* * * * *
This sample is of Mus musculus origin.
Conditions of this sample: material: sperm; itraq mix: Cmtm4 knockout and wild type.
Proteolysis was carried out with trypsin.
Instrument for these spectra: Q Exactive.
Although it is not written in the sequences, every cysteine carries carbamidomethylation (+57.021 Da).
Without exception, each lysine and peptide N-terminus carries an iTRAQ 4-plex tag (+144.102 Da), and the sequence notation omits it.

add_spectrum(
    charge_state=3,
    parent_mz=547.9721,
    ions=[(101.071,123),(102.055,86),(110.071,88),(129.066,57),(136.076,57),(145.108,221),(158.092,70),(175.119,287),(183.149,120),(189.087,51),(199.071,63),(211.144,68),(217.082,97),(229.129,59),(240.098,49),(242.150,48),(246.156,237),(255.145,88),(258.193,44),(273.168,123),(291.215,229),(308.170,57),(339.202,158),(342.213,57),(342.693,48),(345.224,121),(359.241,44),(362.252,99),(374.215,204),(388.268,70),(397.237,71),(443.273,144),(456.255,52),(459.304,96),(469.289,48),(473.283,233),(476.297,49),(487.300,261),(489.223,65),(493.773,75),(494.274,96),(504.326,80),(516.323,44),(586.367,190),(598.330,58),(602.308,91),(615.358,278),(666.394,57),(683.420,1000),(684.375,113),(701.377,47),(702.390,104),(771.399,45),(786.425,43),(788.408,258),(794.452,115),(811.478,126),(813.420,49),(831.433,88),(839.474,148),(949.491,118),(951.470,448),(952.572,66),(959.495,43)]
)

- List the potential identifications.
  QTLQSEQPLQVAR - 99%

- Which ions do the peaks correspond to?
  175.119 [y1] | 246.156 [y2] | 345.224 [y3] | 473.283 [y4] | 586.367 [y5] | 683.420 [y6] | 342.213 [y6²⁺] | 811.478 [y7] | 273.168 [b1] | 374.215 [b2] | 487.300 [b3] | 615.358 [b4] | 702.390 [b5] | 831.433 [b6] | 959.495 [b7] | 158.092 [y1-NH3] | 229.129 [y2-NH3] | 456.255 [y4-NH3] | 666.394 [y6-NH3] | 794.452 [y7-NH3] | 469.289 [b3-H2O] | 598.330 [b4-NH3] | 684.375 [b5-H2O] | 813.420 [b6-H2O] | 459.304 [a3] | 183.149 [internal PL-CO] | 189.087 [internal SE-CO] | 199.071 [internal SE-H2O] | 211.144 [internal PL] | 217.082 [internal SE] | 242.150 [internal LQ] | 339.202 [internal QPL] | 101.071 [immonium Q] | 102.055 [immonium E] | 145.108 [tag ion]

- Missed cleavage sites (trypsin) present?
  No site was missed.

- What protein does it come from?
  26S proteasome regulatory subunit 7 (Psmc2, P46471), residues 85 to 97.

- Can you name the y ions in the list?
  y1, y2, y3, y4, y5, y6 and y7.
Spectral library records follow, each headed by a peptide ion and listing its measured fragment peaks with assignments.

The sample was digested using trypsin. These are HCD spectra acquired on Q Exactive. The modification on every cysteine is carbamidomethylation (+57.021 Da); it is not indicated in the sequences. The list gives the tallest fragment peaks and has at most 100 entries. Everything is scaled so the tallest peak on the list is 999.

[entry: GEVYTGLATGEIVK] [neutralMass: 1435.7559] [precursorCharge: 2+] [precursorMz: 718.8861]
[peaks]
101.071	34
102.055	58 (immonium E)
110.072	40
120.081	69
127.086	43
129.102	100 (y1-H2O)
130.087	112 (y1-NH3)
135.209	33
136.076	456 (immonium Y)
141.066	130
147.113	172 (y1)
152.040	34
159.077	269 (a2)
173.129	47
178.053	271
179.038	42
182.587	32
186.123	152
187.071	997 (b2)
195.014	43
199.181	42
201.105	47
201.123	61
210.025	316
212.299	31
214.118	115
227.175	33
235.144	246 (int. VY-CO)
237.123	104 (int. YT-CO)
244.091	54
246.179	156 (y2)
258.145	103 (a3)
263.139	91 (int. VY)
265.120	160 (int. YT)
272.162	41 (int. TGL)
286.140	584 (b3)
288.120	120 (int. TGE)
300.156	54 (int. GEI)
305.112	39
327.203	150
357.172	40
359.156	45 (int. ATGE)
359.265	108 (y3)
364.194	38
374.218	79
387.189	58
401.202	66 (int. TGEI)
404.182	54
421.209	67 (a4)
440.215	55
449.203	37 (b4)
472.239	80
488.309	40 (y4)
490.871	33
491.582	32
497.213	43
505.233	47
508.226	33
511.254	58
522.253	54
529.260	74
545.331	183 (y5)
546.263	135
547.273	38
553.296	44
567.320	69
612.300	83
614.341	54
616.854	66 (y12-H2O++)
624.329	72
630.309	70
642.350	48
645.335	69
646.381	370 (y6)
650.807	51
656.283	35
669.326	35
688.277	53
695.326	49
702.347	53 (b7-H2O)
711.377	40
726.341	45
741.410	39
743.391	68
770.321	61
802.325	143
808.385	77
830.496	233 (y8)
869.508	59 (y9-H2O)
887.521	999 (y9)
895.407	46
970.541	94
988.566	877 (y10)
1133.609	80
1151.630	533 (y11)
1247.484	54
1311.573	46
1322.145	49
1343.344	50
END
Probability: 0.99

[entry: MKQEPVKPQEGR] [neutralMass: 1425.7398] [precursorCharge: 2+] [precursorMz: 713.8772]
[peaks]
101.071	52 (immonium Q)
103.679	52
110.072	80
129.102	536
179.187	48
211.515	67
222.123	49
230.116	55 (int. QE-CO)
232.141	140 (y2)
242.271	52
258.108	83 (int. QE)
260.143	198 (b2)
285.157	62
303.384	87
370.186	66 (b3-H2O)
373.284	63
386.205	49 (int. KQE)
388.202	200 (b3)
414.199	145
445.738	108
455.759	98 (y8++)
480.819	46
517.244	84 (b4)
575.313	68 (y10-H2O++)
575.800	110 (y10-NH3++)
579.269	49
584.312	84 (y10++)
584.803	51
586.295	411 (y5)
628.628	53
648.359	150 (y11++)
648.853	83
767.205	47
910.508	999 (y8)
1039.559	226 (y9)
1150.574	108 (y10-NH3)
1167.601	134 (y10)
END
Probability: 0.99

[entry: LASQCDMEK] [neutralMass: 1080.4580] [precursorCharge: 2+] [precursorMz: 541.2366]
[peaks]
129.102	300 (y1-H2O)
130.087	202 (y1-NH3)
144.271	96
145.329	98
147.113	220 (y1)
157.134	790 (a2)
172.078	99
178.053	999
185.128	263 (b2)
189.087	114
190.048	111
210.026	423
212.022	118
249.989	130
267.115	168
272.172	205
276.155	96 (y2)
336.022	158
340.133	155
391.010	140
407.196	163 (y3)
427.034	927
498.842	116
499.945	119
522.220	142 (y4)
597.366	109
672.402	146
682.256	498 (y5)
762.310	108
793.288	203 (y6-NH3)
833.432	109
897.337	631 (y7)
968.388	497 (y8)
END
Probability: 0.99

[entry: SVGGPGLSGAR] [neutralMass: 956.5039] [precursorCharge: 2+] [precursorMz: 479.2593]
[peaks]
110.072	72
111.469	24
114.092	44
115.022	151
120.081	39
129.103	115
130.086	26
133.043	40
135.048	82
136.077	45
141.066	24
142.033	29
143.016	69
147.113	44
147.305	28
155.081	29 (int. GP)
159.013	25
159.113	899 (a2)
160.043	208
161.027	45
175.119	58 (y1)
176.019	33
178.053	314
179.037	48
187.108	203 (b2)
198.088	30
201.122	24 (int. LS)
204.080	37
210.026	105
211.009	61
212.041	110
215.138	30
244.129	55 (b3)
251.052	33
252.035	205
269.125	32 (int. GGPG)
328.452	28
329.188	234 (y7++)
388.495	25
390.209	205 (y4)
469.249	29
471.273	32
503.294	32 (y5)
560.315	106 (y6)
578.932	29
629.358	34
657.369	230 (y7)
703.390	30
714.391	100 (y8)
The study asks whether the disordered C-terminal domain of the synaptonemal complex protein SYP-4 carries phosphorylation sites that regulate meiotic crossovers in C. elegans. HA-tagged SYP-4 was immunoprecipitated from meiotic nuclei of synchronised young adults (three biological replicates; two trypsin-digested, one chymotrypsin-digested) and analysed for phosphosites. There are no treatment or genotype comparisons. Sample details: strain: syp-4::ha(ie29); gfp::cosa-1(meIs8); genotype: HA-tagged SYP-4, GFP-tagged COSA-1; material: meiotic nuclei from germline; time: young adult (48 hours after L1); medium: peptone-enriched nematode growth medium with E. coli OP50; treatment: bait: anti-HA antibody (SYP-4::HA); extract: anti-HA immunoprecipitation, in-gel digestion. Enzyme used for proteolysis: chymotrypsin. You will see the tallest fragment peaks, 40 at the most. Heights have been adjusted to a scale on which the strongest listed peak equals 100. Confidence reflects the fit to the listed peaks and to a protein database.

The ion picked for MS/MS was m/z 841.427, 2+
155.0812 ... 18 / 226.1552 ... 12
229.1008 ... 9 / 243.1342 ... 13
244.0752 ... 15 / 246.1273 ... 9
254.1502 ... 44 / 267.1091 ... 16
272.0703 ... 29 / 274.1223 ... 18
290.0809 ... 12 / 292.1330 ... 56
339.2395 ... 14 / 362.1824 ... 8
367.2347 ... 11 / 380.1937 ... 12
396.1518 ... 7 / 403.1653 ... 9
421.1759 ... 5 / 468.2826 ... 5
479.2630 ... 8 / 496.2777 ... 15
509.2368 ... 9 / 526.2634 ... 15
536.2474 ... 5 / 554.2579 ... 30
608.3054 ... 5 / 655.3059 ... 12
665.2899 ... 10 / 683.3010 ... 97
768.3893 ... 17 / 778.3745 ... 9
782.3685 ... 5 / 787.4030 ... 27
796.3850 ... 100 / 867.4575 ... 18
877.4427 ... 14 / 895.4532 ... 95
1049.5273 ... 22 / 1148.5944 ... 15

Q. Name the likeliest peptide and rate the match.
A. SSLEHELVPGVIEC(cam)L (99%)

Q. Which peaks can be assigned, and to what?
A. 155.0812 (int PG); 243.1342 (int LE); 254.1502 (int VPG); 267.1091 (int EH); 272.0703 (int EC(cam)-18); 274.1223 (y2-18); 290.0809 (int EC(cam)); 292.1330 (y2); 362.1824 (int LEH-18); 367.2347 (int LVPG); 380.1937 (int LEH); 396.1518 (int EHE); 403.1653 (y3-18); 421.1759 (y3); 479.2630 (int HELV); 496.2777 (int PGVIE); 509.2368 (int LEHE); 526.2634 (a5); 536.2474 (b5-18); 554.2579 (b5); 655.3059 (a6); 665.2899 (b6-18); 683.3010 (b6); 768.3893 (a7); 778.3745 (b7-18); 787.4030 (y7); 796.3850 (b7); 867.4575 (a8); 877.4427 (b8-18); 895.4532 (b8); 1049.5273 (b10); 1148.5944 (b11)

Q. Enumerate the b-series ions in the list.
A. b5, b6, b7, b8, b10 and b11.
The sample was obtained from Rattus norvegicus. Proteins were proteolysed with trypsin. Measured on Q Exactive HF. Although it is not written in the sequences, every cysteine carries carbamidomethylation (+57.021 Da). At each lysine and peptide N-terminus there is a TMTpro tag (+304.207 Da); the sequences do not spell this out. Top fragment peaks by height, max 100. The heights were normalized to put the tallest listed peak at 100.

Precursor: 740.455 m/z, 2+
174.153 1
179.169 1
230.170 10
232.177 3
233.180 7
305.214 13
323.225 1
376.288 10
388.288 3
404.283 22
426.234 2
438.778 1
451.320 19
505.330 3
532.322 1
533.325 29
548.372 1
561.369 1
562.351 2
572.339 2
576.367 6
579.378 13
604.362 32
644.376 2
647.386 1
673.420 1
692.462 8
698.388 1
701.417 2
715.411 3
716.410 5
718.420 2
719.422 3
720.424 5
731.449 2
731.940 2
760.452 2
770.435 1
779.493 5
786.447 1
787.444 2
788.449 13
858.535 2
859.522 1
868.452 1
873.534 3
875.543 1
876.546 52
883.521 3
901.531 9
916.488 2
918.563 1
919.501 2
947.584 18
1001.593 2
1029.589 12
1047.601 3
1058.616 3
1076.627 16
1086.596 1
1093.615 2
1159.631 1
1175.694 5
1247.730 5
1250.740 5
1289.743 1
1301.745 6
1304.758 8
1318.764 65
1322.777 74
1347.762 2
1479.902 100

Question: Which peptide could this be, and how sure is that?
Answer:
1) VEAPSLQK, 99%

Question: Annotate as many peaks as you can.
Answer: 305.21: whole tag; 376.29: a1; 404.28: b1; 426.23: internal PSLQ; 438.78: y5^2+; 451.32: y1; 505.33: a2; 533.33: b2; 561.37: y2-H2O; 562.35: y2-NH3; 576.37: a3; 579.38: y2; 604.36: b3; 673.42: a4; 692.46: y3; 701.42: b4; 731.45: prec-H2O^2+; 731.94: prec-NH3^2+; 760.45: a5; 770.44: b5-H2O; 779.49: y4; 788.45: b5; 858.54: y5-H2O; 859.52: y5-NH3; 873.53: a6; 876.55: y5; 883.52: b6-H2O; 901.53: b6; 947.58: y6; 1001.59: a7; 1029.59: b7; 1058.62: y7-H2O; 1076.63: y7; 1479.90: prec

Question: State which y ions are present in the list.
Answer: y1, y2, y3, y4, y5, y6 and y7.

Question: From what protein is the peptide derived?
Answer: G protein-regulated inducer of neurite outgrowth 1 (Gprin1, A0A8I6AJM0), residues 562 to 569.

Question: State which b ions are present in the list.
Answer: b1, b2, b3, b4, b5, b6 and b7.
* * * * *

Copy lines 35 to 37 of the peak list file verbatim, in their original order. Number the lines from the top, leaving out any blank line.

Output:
141.066	130
147.113	172 (y1)
152.040	34